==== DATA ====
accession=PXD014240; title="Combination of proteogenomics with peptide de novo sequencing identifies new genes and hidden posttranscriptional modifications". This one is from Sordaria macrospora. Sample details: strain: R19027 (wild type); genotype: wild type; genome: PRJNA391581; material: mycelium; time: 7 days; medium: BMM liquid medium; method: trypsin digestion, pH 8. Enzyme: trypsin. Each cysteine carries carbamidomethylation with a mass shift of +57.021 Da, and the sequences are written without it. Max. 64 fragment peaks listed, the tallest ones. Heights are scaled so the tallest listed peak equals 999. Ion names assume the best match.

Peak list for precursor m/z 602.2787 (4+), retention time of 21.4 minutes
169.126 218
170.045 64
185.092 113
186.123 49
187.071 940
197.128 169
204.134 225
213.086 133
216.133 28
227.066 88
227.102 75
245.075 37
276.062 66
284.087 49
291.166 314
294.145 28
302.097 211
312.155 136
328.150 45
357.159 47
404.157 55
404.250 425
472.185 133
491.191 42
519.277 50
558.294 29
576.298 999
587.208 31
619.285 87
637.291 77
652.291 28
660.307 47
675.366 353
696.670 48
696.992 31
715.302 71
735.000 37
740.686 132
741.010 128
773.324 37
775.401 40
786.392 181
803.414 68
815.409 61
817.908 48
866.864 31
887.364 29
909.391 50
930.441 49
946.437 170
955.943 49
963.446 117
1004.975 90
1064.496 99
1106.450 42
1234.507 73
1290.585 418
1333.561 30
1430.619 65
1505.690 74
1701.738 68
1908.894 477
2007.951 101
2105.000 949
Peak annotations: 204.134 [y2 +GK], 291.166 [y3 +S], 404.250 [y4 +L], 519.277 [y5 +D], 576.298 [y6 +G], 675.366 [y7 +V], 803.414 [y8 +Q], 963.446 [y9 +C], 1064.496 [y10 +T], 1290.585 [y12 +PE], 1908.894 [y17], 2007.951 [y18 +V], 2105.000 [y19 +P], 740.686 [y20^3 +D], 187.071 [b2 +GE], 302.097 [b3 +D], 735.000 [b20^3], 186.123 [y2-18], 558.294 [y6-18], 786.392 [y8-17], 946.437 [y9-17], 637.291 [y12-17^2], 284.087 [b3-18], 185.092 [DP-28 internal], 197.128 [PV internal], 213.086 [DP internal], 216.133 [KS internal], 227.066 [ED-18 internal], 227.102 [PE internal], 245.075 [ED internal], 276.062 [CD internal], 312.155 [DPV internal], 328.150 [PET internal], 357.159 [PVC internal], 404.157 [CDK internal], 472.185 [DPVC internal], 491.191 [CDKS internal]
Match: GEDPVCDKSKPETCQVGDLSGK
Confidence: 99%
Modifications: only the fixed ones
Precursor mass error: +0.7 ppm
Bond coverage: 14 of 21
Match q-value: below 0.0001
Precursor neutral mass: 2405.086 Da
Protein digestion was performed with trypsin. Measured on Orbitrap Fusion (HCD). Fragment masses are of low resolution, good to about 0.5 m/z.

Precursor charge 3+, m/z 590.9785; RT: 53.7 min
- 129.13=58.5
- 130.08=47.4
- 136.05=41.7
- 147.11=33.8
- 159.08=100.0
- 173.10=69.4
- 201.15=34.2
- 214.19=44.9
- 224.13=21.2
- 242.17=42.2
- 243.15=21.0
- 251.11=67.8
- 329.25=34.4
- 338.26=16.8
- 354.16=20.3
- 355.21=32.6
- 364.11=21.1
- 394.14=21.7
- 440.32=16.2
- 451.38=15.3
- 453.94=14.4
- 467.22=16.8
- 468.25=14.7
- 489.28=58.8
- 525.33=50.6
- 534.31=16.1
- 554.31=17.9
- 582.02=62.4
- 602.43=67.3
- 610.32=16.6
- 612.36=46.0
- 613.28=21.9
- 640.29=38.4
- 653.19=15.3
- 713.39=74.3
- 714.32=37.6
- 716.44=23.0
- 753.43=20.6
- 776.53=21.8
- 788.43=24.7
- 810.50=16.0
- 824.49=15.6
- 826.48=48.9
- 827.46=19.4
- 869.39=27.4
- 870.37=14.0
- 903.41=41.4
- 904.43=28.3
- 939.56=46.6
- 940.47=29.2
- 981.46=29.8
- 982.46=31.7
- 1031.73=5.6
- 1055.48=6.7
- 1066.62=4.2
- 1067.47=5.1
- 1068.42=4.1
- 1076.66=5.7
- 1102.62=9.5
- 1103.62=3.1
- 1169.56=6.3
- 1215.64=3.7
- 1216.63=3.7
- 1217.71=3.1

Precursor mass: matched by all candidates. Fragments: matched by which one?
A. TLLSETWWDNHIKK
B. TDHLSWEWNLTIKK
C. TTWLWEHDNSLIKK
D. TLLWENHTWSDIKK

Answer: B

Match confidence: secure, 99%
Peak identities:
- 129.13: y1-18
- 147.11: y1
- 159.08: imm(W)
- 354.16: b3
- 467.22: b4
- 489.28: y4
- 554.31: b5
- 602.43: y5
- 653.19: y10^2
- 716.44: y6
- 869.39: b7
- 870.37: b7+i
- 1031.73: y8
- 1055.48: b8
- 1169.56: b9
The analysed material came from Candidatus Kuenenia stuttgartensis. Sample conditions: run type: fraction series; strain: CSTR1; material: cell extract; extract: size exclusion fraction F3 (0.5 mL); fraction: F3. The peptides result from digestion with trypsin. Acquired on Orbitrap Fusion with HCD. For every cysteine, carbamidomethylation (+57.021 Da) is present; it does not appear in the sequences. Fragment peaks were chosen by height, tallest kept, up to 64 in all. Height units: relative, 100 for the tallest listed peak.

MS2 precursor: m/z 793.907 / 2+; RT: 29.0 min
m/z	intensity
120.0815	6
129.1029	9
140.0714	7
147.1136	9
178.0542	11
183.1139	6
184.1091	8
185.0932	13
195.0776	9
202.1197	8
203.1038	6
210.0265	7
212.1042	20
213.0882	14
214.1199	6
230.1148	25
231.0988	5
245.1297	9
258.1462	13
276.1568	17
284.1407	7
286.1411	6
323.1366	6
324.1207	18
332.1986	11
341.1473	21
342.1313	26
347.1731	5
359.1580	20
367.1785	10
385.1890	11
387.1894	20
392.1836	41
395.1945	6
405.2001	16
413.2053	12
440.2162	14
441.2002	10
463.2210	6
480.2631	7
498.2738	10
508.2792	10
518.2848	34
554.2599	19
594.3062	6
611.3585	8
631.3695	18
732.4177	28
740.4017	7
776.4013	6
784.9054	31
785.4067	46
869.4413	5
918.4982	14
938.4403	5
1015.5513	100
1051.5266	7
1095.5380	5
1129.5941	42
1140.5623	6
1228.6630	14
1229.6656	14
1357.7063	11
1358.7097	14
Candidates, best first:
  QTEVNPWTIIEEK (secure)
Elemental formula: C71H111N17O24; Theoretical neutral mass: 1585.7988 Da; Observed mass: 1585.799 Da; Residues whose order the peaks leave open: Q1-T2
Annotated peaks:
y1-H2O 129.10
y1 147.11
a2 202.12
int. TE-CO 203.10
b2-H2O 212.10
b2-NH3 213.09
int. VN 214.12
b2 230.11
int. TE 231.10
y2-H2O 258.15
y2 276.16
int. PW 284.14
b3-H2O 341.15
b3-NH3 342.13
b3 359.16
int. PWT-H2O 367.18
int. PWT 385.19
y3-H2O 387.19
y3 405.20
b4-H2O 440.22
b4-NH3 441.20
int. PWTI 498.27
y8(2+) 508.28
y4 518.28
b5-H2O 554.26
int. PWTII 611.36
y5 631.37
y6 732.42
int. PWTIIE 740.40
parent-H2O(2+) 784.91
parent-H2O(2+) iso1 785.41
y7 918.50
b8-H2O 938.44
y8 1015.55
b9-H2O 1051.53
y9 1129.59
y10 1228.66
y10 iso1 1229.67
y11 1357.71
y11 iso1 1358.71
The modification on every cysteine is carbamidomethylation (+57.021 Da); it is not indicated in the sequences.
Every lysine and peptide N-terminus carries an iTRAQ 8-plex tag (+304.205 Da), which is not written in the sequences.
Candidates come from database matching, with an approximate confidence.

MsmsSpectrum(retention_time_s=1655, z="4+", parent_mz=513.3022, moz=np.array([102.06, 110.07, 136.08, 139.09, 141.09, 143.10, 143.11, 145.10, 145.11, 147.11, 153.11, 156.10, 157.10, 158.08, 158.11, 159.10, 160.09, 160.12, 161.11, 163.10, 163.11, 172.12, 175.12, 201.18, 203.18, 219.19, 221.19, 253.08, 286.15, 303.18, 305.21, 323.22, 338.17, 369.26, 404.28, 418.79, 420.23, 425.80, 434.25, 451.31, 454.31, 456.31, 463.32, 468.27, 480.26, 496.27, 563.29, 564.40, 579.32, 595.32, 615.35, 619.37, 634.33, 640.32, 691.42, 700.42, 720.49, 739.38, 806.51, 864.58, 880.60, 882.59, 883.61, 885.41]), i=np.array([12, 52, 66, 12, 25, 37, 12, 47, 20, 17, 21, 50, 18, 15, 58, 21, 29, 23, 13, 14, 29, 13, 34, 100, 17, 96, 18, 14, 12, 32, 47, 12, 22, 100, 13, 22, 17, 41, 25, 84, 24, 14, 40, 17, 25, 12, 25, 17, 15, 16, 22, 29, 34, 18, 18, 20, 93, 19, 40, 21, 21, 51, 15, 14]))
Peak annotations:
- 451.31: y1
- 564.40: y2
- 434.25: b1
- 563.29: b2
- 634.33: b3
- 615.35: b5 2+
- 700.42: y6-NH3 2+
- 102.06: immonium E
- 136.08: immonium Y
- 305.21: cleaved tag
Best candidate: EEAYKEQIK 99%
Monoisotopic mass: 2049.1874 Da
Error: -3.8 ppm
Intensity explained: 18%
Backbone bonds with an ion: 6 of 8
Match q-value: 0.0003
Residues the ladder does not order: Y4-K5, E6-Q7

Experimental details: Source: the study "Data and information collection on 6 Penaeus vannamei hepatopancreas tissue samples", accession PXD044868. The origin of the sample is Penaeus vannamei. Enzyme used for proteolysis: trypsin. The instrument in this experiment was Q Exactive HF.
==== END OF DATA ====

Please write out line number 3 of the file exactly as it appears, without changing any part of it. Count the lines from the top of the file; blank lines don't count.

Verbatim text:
169.126 218